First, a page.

One of the issues to be determined on appeal was whether costs of three fee earners employed by the legal practitioners for the Respondent to the Appeal in their Hong Kong office who were not BVI admitted were irrecoverable pursuant to section 18(3) of the (BVI) Legal Profession Act, 2015 (the “LPA”). Section 18(3) provides that no fee in respect of anything done by a person whose name is not registered on the BVI roll, acting as a legal practitioner, is recoverable. At first instance, the Court ruled that these fees were recoverable on the basis that the fee earners in question were not “acting as [BVI] legal practitioners” in their own right within the meaning of section 18(3) but were rather working under the supervision of BVI legal practitioners who had ultimate responsibility for the work product. The Court of Appeal rejected this analysis and ruled that it mattered not whether a fee earner was working under the supervision of a BVI legal practitioner, given that the essential question under section 18(3) is whether the fee earner was “acting as a legal practitioner” within the meaning given to that expression while not enrolled as a BVI legal practitioner.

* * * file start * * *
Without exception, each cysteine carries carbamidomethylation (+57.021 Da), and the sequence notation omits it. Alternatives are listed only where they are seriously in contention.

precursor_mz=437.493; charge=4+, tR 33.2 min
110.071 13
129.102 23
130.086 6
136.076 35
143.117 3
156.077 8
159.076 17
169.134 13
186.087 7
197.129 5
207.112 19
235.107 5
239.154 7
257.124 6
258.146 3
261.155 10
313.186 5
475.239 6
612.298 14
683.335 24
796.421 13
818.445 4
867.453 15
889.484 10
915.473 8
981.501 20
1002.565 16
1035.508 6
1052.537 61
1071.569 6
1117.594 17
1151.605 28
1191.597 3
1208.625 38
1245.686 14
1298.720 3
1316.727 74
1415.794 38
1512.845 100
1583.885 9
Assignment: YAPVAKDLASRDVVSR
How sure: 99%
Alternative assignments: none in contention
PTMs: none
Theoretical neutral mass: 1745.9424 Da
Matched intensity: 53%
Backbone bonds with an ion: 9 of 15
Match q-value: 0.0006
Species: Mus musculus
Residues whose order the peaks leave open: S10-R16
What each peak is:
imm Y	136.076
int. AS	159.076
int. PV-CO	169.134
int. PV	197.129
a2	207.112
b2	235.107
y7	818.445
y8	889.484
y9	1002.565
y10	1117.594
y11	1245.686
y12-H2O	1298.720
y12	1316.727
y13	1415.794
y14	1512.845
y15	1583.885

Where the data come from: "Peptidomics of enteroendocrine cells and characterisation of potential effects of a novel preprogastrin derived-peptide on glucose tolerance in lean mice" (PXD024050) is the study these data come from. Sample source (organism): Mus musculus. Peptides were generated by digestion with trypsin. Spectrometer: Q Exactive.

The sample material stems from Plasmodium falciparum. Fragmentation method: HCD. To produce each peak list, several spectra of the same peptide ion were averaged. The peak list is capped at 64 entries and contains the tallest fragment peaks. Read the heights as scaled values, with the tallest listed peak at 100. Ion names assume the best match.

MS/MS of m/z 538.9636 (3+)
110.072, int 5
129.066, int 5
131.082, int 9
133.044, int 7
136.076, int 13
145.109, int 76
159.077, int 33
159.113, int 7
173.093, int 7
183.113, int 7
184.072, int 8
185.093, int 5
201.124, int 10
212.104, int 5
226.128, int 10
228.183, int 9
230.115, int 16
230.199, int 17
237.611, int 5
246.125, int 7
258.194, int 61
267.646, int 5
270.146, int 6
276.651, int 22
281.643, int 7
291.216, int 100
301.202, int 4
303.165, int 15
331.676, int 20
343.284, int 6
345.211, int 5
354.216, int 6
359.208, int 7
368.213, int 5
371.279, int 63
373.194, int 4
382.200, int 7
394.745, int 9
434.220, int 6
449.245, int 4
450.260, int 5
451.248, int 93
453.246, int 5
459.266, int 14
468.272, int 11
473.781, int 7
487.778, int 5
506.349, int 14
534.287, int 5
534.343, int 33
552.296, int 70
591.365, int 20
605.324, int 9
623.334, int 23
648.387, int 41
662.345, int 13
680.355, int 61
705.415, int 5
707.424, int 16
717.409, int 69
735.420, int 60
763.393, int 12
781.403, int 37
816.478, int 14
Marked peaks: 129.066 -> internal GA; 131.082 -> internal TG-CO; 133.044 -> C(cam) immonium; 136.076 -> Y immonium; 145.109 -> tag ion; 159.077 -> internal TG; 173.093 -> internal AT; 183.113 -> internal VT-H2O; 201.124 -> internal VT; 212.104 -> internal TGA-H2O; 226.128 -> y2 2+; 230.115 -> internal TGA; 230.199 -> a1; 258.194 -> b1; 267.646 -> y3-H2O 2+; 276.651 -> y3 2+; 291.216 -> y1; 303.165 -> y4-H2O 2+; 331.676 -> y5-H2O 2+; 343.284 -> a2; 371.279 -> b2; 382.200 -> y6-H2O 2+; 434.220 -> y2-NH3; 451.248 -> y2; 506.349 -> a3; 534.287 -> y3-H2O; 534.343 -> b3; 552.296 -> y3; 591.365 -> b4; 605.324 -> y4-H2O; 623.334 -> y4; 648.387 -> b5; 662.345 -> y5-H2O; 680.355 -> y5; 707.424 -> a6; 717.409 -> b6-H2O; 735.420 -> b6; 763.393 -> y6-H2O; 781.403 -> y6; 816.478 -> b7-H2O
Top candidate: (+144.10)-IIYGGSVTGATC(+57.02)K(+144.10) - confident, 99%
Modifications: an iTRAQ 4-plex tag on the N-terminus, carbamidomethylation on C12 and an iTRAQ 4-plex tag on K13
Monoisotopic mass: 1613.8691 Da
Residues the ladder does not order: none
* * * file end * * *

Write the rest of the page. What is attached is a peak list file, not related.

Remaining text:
The Court of Appeal affirmed the principles set down in what is now a series of judgments interpreting various aspects of the LPA, namely Garkusha (BVIHCMAP2015/0010, decided 13 January 2016), Shrimpton (BVIHCMAP2016/0031, decided 3 February 2017) and Gany Holdings (2020) 96 WIR 378. However, the Court acknowledged that none of those decisions concerned the recoverability of fees claimed in respect of lawyers employed by a BVI firm, whose work the BVI firm sought to recover as fees of the firm itself. Ultimately, the Court ruled that allowing the recovery of such costs would undermine the policy objectives underpinning section 18(3) of the LPA, such as the development of the legal profession locally and ensuring that those practising BVI law are properly regulated by the LPA and accountable to the BVI Court. In affirming the position set out in Gany Holdings, the Court ruled that the proper approach is to consider the nature of the work carried out by the relevant individuals (regardless of whether they are acting under the supervision of a BVI legal practitioner, which the Court held raised no real point of distinction).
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BVI Court of Appeal clarifies key principles for recoverability of costs